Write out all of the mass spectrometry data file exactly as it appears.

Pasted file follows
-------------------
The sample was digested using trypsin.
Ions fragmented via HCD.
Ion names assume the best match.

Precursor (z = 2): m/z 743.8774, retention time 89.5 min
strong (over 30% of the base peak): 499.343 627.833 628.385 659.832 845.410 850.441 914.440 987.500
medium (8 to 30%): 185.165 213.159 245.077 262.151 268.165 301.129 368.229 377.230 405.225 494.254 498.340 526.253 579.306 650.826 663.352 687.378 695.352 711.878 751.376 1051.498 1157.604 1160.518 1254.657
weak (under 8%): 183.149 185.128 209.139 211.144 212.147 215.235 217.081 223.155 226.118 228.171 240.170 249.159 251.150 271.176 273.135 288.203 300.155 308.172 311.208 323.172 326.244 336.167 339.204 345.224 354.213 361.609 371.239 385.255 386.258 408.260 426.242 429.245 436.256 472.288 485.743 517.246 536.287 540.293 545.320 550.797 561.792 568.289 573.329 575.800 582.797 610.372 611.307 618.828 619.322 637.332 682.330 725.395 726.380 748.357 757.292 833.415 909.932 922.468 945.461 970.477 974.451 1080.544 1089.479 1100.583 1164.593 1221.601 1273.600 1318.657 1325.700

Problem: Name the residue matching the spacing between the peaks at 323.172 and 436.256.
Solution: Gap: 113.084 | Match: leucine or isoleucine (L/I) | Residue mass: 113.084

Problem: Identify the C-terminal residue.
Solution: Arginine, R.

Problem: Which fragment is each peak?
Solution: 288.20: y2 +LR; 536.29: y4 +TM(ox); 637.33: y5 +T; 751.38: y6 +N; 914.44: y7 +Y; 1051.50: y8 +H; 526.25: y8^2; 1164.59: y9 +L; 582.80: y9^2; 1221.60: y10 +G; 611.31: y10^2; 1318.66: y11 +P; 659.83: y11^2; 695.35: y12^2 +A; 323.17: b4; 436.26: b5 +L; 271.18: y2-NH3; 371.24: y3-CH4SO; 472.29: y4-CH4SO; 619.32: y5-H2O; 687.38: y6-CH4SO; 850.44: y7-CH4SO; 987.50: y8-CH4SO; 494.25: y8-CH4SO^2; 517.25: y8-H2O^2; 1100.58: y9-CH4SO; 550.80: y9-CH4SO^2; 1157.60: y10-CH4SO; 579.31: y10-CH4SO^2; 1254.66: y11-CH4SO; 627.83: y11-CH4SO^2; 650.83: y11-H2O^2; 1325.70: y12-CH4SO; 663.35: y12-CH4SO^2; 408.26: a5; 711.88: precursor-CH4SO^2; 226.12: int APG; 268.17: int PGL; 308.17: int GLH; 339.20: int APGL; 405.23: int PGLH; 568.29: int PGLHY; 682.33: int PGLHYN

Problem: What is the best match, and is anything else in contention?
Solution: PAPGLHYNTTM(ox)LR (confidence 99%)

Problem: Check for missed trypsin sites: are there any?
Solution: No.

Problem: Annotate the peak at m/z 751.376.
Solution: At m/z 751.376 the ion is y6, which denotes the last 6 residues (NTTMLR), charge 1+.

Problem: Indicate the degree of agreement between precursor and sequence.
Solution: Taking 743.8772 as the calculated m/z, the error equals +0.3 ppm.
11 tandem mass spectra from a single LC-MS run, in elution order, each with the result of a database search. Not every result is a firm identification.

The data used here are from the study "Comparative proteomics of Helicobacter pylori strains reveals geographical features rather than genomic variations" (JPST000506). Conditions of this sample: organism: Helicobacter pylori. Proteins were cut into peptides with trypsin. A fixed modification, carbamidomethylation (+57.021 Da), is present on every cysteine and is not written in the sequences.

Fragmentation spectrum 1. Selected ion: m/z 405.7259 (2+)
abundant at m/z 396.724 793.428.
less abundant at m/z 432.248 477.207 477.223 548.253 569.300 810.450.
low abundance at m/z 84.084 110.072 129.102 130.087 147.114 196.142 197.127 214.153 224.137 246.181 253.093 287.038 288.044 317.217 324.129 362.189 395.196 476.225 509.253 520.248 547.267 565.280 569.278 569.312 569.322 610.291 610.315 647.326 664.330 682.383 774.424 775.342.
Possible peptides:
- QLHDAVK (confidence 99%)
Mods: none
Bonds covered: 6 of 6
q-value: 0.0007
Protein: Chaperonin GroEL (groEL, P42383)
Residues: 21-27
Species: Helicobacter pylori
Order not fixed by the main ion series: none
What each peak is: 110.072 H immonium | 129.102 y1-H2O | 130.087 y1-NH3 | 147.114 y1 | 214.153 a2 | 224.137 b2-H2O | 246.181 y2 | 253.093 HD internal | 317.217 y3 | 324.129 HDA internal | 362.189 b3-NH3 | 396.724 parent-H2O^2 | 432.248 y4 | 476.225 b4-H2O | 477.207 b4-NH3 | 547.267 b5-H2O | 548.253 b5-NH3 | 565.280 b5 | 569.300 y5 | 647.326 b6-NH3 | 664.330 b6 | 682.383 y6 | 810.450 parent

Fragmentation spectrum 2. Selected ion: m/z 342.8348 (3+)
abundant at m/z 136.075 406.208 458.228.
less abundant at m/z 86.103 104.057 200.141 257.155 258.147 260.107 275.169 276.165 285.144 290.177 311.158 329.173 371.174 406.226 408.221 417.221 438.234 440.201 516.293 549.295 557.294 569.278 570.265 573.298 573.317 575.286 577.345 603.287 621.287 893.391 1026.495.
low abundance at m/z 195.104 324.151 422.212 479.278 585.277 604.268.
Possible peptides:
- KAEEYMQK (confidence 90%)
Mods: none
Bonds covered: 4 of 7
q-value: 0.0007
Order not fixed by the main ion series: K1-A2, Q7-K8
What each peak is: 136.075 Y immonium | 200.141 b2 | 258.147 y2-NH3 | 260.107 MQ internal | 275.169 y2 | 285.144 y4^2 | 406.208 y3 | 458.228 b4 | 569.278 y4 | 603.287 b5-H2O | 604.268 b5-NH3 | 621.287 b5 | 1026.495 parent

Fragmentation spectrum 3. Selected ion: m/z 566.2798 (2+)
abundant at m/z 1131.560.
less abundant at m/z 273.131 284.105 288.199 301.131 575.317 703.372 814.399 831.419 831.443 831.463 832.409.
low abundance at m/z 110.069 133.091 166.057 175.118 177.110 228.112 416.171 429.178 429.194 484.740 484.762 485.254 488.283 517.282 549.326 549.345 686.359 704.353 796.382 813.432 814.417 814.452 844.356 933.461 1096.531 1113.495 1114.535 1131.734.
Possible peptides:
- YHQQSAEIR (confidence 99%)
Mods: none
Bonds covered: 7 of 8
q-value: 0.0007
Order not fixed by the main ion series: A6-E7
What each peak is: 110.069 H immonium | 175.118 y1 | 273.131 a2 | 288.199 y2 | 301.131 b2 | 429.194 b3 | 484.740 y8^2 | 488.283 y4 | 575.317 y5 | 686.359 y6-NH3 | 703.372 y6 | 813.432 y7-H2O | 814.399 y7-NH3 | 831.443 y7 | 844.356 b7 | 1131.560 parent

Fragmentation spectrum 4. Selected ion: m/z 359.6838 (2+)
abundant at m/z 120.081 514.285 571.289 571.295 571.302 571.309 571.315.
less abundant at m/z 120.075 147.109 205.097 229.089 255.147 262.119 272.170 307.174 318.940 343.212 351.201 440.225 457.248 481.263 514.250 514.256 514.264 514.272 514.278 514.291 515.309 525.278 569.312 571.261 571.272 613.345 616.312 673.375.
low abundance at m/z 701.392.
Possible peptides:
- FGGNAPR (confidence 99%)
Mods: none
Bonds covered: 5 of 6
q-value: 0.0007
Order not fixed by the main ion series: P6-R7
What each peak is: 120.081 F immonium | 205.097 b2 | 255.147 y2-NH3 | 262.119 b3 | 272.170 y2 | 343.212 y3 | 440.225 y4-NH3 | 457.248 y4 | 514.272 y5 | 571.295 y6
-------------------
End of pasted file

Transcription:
The sample was digested using trypsin.
Ions fragmented via HCD.
Ion names assume the best match.

Precursor (z = 2): m/z 743.8774, retention time 89.5 min
strong (over 30% of the base peak): 499.343 627.833 628.385 659.832 845.410 850.441 914.440 987.500
medium (8 to 30%): 185.165 213.159 245.077 262.151 268.165 301.129 368.229 377.230 405.225 494.254 498.340 526.253 579.306 650.826 663.352 687.378 695.352 711.878 751.376 1051.498 1157.604 1160.518 1254.657
weak (under 8%): 183.149 185.128 209.139 211.144 212.147 215.235 217.081 223.155 226.118 228.171 240.170 249.159 251.150 271.176 273.135 288.203 300.155 308.172 311.208 323.172 326.244 336.167 339.204 345.224 354.213 361.609 371.239 385.255 386.258 408.260 426.242 429.245 436.256 472.288 485.743 517.246 536.287 540.293 545.320 550.797 561.792 568.289 573.329 575.800 582.797 610.372 611.307 618.828 619.322 637.332 682.330 725.395 726.380 748.357 757.292 833.415 909.932 922.468 945.461 970.477 974.451 1080.544 1089.479 1100.583 1164.593 1221.601 1273.600 1318.657 1325.700

Problem: Name the residue matching the spacing between the peaks at 323.172 and 436.256.
Solution: Gap: 113.084 | Match: leucine or isoleucine (L/I) | Residue mass: 113.084

Problem: Identify the C-terminal residue.
Solution: Arginine, R.

Problem: Which fragment is each peak?
Solution: 288.20: y2 +LR; 536.29: y4 +TM(ox); 637.33: y5 +T; 751.38: y6 +N; 914.44: y7 +Y; 1051.50: y8 +H; 526.25: y8^2; 1164.59: y9 +L; 582.80: y9^2; 1221.60: y10 +G; 611.31: y10^2; 1318.66: y11 +P; 659.83: y11^2; 695.35: y12^2 +A; 323.17: b4; 436.26: b5 +L; 271.18: y2-NH3; 371.24: y3-CH4SO; 472.29: y4-CH4SO; 619.32: y5-H2O; 687.38: y6-CH4SO; 850.44: y7-CH4SO; 987.50: y8-CH4SO; 494.25: y8-CH4SO^2; 517.25: y8-H2O^2; 1100.58: y9-CH4SO; 550.80: y9-CH4SO^2; 1157.60: y10-CH4SO; 579.31: y10-CH4SO^2; 1254.66: y11-CH4SO; 627.83: y11-CH4SO^2; 650.83: y11-H2O^2; 1325.70: y12-CH4SO; 663.35: y12-CH4SO^2; 408.26: a5; 711.88: precursor-CH4SO^2; 226.12: int APG; 268.17: int PGL; 308.17: int GLH; 339.20: int APGL; 405.23: int PGLH; 568.29: int PGLHY; 682.33: int PGLHYN

Problem: What is the best match, and is anything else in contention?
Solution: PAPGLHYNTTM(ox)LR (confidence 99%)

Problem: Check for missed trypsin sites: are there any?
Solution: No.

Problem: Annotate the peak at m/z 751.376.
Solution: At m/z 751.376 the ion is y6, which denotes the last 6 residues (NTTMLR), charge 1+.

Problem: Indicate the degree of agreement between precursor and sequence.
Solution: Taking 743.8772 as the calculated m/z, the error equals +0.3 ppm.
11 tandem mass spectra from a single LC-MS run, in elution order, each with the result of a database search. Not every result is a firm identification.

The data used here are from the study "Comparative proteomics of Helicobacter pylori strains reveals geographical features rather than genomic variations" (JPST000506). Conditions of this sample: organism: Helicobacter pylori. Proteins were cut into peptides with trypsin. A fixed modification, carbamidomethylation (+57.021 Da), is present on every cysteine and is not written in the sequences.

Fragmentation spectrum 1. Selected ion: m/z 405.7259 (2+)
abundant at m/z 396.724 793.428.
less abundant at m/z 432.248 477.207 477.223 548.253 569.300 810.450.
low abundance at m/z 84.084 110.072 129.102 130.087 147.114 196.142 197.127 214.153 224.137 246.181 253.093 287.038 288.044 317.217 324.129 362.189 395.196 476.225 509.253 520.248 547.267 565.280 569.278 569.312 569.322 610.291 610.315 647.326 664.330 682.383 774.424 775.342.
Possible peptides:
- QLHDAVK (confidence 99%)
Mods: none
Bonds covered: 6 of 6
q-value: 0.0007
Protein: Chaperonin GroEL (groEL, P42383)
Residues: 21-27
Species: Helicobacter pylori
Order not fixed by the main ion series: none
What each peak is: 110.072 H immonium | 129.102 y1-H2O | 130.087 y1-NH3 | 147.114 y1 | 214.153 a2 | 224.137 b2-H2O | 246.181 y2 | 253.093 HD internal | 317.217 y3 | 324.129 HDA internal | 362.189 b3-NH3 | 396.724 parent-H2O^2 | 432.248 y4 | 476.225 b4-H2O | 477.207 b4-NH3 | 547.267 b5-H2O | 548.253 b5-NH3 | 565.280 b5 | 569.300 y5 | 647.326 b6-NH3 | 664.330 b6 | 682.383 y6 | 810.450 parent

Fragmentation spectrum 2. Selected ion: m/z 342.8348 (3+)
abundant at m/z 136.075 406.208 458.228.
less abundant at m/z 86.103 104.057 200.141 257.155 258.147 260.107 275.169 276.165 285.144 290.177 311.158 329.173 371.174 406.226 408.221 417.221 438.234 440.201 516.293 549.295 557.294 569.278 570.265 573.298 573.317 575.286 577.345 603.287 621.287 893.391 1026.495.
low abundance at m/z 195.104 324.151 422.212 479.278 585.277 604.268.
Possible peptides:
- KAEEYMQK (confidence 90%)
Mods: none
Bonds covered: 4 of 7
q-value: 0.0007
Order not fixed by the main ion series: K1-A2, Q7-K8
What each peak is: 136.075 Y immonium | 200.141 b2 | 258.147 y2-NH3 | 260.107 MQ internal | 275.169 y2 | 285.144 y4^2 | 406.208 y3 | 458.228 b4 | 569.278 y4 | 603.287 b5-H2O | 604.268 b5-NH3 | 621.287 b5 | 1026.495 parent

Fragmentation spectrum 3. Selected ion: m/z 566.2798 (2+)
abundant at m/z 1131.560.
less abundant at m/z 273.131 284.105 288.199 301.131 575.317 703.372 814.399 831.419 831.443 831.463 832.409.
low abundance at m/z 110.069 133.091 166.057 175.118 177.110 228.112 416.171 429.178 429.194 484.740 484.762 485.254 488.283 517.282 549.326 549.345 686.359 704.353 796.382 813.432 814.417 814.452 844.356 933.461 1096.531 1113.495 1114.535 1131.734.
Possible peptides:
- YHQQSAEIR (confidence 99%)
Mods: none
Bonds covered: 7 of 8
q-value: 0.0007
Order not fixed by the main ion series: A6-E7
What each peak is: 110.069 H immonium | 175.118 y1 | 273.131 a2 | 288.199 y2 | 301.131 b2 | 429.194 b3 | 484.740 y8^2 | 488.283 y4 | 575.317 y5 | 686.359 y6-NH3 | 703.372 y6 | 813.432 y7-H2O | 814.399 y7-NH3 | 831.443 y7 | 844.356 b7 | 1131.560 parent

Fragmentation spectrum 4. Selected ion: m/z 359.6838 (2+)
abundant at m/z 120.081 514.285 571.289 571.295 571.302 571.309 571.315.
less abundant at m/z 120.075 147.109 205.097 229.089 255.147 262.119 272.170 307.174 318.940 343.212 351.201 440.225 457.248 481.263 514.250 514.256 514.264 514.272 514.278 514.291 515.309 525.278 569.312 571.261 571.272 613.345 616.312 673.375.
low abundance at m/z 701.392.
Possible peptides:
- FGGNAPR (confidence 99%)
Mods: none
Bonds covered: 5 of 6
q-value: 0.0007
Order not fixed by the main ion series: P6-R7
What each peak is: 120.081 F immonium | 205.097 b2 | 255.147 y2-NH3 | 262.119 b3 | 272.170 y2 | 343.212 y3 | 440.225 y4-NH3 | 457.248 y4 | 514.272 y5 | 571.295 y6